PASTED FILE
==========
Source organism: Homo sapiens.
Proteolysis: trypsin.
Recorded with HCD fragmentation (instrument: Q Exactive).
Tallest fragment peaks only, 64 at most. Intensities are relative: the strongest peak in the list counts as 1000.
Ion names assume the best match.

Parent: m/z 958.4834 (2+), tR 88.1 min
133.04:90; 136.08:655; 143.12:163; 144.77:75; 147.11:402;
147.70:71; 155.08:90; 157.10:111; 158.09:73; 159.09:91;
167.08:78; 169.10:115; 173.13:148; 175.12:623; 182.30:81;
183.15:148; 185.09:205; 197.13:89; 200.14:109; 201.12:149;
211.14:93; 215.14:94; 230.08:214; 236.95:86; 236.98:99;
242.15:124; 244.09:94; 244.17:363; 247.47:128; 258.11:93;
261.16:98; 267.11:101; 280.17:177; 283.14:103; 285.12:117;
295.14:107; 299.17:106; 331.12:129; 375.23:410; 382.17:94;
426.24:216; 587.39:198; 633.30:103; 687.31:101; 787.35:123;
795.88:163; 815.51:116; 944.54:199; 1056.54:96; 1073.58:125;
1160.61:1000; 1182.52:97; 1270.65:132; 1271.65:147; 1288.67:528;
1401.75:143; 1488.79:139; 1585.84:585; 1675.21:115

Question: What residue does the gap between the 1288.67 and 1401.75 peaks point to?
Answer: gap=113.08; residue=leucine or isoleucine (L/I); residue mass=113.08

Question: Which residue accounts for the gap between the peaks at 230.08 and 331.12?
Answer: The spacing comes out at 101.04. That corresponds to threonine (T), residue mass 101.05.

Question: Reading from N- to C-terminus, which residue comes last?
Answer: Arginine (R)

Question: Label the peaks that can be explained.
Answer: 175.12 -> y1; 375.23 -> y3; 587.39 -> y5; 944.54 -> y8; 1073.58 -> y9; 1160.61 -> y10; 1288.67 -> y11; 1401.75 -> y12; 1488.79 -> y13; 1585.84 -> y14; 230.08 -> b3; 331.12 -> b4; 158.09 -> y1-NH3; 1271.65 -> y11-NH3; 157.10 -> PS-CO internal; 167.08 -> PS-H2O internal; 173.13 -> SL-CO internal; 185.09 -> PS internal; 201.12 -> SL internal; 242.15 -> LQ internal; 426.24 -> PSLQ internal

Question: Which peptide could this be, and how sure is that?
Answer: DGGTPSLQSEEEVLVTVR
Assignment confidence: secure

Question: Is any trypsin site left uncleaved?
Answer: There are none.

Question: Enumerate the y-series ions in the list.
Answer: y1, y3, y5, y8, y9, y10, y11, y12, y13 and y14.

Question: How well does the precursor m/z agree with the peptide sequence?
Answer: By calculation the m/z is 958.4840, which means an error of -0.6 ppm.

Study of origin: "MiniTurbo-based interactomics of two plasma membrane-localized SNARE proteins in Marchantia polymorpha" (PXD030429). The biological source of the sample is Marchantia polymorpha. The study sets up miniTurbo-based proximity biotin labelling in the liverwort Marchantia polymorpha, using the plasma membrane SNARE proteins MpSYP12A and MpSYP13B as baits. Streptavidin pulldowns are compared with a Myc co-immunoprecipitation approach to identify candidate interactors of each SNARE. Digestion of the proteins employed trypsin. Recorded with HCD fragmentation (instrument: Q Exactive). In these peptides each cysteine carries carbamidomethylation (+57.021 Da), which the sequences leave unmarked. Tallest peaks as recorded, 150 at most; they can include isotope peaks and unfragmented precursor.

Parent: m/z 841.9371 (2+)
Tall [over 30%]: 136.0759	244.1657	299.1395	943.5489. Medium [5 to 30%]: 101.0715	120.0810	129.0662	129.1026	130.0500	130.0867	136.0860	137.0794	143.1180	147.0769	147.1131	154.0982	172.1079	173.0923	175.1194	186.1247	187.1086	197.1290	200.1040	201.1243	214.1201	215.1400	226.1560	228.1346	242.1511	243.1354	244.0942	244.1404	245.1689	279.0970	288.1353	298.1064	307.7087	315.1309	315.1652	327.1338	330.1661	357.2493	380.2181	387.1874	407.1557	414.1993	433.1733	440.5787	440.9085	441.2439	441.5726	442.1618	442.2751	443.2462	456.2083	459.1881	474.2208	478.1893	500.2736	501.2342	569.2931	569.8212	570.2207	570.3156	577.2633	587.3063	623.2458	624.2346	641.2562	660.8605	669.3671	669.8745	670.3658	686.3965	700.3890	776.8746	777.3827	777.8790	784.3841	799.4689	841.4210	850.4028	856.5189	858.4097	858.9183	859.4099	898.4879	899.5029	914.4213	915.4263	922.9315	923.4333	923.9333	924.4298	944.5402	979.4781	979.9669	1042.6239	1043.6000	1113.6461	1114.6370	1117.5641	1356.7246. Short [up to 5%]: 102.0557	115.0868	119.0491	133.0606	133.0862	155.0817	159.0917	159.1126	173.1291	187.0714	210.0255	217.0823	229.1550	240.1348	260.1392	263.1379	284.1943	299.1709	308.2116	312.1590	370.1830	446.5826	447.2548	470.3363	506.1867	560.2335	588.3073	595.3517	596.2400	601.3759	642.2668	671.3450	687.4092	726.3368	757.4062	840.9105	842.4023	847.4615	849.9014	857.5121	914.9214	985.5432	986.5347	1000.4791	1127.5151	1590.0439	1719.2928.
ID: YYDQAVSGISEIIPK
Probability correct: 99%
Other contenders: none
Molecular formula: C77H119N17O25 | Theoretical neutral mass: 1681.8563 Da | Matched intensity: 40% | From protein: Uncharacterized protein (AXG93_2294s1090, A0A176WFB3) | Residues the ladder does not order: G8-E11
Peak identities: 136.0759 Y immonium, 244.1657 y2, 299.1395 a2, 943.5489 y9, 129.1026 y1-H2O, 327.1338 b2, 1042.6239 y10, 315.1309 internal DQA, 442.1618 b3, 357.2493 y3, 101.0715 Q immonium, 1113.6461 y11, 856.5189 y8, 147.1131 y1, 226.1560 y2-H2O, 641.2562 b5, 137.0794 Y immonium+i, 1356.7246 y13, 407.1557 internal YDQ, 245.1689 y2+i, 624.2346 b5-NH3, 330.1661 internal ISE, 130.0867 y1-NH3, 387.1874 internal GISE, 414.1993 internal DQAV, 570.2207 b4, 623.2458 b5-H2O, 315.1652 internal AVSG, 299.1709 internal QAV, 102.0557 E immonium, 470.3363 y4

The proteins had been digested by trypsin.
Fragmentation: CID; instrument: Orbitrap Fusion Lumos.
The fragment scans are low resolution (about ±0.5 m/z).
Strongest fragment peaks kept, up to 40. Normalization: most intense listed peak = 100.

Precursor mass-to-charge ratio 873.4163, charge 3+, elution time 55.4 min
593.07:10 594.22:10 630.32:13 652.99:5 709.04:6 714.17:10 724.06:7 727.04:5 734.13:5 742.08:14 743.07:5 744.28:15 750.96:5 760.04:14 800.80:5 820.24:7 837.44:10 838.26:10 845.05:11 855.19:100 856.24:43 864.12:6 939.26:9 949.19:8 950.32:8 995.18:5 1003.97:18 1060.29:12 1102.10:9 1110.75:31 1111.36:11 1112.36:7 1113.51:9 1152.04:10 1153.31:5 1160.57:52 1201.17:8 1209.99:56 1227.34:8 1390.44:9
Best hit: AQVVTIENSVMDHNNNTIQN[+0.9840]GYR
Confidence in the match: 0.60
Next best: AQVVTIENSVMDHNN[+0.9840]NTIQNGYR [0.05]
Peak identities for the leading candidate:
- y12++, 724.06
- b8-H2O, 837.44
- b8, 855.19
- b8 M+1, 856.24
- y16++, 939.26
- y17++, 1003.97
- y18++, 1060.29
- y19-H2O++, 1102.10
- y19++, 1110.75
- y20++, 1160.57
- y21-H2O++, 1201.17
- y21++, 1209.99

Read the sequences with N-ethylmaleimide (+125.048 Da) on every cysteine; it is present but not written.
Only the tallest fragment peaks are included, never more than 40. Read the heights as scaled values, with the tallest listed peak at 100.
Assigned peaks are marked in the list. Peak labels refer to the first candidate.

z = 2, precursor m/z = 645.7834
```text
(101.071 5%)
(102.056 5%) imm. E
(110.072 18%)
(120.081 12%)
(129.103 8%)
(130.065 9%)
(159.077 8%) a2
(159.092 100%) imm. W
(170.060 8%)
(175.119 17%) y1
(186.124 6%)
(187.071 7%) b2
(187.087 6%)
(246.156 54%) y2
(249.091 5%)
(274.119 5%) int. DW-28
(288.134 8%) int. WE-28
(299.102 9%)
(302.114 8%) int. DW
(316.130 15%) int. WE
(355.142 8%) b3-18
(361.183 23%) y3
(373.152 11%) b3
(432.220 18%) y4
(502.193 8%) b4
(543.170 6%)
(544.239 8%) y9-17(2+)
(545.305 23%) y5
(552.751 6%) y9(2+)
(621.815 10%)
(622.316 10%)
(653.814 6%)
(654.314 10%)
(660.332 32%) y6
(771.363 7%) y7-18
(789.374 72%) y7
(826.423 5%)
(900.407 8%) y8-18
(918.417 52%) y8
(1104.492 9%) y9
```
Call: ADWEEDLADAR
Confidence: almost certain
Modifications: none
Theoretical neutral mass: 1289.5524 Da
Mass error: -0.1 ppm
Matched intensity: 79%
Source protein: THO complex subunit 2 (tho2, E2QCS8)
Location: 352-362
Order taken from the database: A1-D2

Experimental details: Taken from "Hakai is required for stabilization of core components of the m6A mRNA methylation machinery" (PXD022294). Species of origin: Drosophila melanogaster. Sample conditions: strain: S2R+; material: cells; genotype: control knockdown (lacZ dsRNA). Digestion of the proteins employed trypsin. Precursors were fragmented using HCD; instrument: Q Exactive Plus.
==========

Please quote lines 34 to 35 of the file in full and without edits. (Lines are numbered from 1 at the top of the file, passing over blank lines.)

Question: How well does the precursor m/z agree with the peptide sequence?
Answer: By calculation the m/z is 958.4840, which means an error of -0.6 ppm.